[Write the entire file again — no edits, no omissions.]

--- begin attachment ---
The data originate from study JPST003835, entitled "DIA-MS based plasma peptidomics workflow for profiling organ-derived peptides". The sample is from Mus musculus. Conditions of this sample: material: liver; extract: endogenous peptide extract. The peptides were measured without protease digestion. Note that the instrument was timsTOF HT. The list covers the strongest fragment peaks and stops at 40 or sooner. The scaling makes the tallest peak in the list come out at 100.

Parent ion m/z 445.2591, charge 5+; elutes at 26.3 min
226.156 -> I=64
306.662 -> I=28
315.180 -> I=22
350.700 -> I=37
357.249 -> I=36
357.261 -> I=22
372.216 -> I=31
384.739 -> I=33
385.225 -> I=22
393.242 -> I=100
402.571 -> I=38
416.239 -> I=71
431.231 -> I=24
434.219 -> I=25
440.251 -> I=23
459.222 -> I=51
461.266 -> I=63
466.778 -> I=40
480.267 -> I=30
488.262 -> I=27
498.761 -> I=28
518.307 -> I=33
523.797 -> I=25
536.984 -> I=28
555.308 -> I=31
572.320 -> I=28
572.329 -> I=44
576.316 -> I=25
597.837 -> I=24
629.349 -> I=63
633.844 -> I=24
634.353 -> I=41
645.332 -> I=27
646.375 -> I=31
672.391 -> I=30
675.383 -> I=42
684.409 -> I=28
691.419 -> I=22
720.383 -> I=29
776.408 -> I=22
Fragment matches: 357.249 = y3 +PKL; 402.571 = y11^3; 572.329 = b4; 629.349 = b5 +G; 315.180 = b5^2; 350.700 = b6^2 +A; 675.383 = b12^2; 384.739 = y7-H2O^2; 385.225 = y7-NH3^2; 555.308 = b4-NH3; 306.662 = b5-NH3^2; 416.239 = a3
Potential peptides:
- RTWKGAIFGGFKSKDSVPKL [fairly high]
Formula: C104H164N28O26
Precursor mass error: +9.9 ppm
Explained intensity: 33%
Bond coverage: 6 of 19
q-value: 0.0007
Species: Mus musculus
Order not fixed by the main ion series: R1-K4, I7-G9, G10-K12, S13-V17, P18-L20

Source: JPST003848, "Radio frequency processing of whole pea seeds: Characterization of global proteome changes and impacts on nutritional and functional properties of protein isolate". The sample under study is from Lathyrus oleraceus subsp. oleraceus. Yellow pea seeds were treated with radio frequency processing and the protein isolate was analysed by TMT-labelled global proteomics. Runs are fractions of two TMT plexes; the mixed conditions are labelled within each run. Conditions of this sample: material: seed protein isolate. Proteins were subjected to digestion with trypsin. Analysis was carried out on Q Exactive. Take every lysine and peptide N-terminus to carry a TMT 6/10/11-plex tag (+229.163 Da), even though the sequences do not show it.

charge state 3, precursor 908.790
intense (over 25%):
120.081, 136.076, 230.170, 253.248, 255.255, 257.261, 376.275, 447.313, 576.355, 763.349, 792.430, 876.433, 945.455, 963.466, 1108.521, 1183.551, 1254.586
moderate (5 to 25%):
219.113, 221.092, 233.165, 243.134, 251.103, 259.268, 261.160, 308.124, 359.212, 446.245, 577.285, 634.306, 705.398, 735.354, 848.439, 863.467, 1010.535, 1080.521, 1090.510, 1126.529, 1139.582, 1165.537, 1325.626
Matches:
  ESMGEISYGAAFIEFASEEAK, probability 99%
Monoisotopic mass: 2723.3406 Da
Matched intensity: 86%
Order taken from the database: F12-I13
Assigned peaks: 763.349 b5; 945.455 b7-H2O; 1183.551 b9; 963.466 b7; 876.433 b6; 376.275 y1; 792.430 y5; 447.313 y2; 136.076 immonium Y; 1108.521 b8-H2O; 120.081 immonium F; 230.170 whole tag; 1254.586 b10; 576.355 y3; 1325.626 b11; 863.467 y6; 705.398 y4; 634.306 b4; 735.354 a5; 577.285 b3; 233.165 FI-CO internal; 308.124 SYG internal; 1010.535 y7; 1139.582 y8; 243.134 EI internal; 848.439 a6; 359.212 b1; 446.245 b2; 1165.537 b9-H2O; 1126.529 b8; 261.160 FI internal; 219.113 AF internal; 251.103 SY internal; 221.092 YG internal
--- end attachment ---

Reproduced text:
The data originate from study JPST003835, entitled "DIA-MS based plasma peptidomics workflow for profiling organ-derived peptides". The sample is from Mus musculus. Conditions of this sample: material: liver; extract: endogenous peptide extract. The peptides were measured without protease digestion. Note that the instrument was timsTOF HT. The list covers the strongest fragment peaks and stops at 40 or sooner. The scaling makes the tallest peak in the list come out at 100.

Parent ion m/z 445.2591, charge 5+; elutes at 26.3 min
226.156 -> I=64
306.662 -> I=28
315.180 -> I=22
350.700 -> I=37
357.249 -> I=36
357.261 -> I=22
372.216 -> I=31
384.739 -> I=33
385.225 -> I=22
393.242 -> I=100
402.571 -> I=38
416.239 -> I=71
431.231 -> I=24
434.219 -> I=25
440.251 -> I=23
459.222 -> I=51
461.266 -> I=63
466.778 -> I=40
480.267 -> I=30
488.262 -> I=27
498.761 -> I=28
518.307 -> I=33
523.797 -> I=25
536.984 -> I=28
555.308 -> I=31
572.320 -> I=28
572.329 -> I=44
576.316 -> I=25
597.837 -> I=24
629.349 -> I=63
633.844 -> I=24
634.353 -> I=41
645.332 -> I=27
646.375 -> I=31
672.391 -> I=30
675.383 -> I=42
684.409 -> I=28
691.419 -> I=22
720.383 -> I=29
776.408 -> I=22
Fragment matches: 357.249 = y3 +PKL; 402.571 = y11^3; 572.329 = b4; 629.349 = b5 +G; 315.180 = b5^2; 350.700 = b6^2 +A; 675.383 = b12^2; 384.739 = y7-H2O^2; 385.225 = y7-NH3^2; 555.308 = b4-NH3; 306.662 = b5-NH3^2; 416.239 = a3
Potential peptides:
- RTWKGAIFGGFKSKDSVPKL [fairly high]
Formula: C104H164N28O26
Precursor mass error: +9.9 ppm
Explained intensity: 33%
Bond coverage: 6 of 19
q-value: 0.0007
Species: Mus musculus
Order not fixed by the main ion series: R1-K4, I7-G9, G10-K12, S13-V17, P18-L20

Source: JPST003848, "Radio frequency processing of whole pea seeds: Characterization of global proteome changes and impacts on nutritional and functional properties of protein isolate". The sample under study is from Lathyrus oleraceus subsp. oleraceus. Yellow pea seeds were treated with radio frequency processing and the protein isolate was analysed by TMT-labelled global proteomics. Runs are fractions of two TMT plexes; the mixed conditions are labelled within each run. Conditions of this sample: material: seed protein isolate. Proteins were subjected to digestion with trypsin. Analysis was carried out on Q Exactive. Take every lysine and peptide N-terminus to carry a TMT 6/10/11-plex tag (+229.163 Da), even though the sequences do not show it.

charge state 3, precursor 908.790
intense (over 25%):
120.081, 136.076, 230.170, 253.248, 255.255, 257.261, 376.275, 447.313, 576.355, 763.349, 792.430, 876.433, 945.455, 963.466, 1108.521, 1183.551, 1254.586
moderate (5 to 25%):
219.113, 221.092, 233.165, 243.134, 251.103, 259.268, 261.160, 308.124, 359.212, 446.245, 577.285, 634.306, 705.398, 735.354, 848.439, 863.467, 1010.535, 1080.521, 1090.510, 1126.529, 1139.582, 1165.537, 1325.626
Matches:
  ESMGEISYGAAFIEFASEEAK, probability 99%
Monoisotopic mass: 2723.3406 Da
Matched intensity: 86%
Order taken from the database: F12-I13
Assigned peaks: 763.349 b5; 945.455 b7-H2O; 1183.551 b9; 963.466 b7; 876.433 b6; 376.275 y1; 792.430 y5; 447.313 y2; 136.076 immonium Y; 1108.521 b8-H2O; 120.081 immonium F; 230.170 whole tag; 1254.586 b10; 576.355 y3; 1325.626 b11; 863.467 y6; 705.398 y4; 634.306 b4; 735.354 a5; 577.285 b3; 233.165 FI-CO internal; 308.124 SYG internal; 1010.535 y7; 1139.582 y8; 243.134 EI internal; 848.439 a6; 359.212 b1; 446.245 b2; 1165.537 b9-H2O; 1126.529 b8; 261.160 FI internal; 219.113 AF internal; 251.103 SY internal; 221.092 YG internal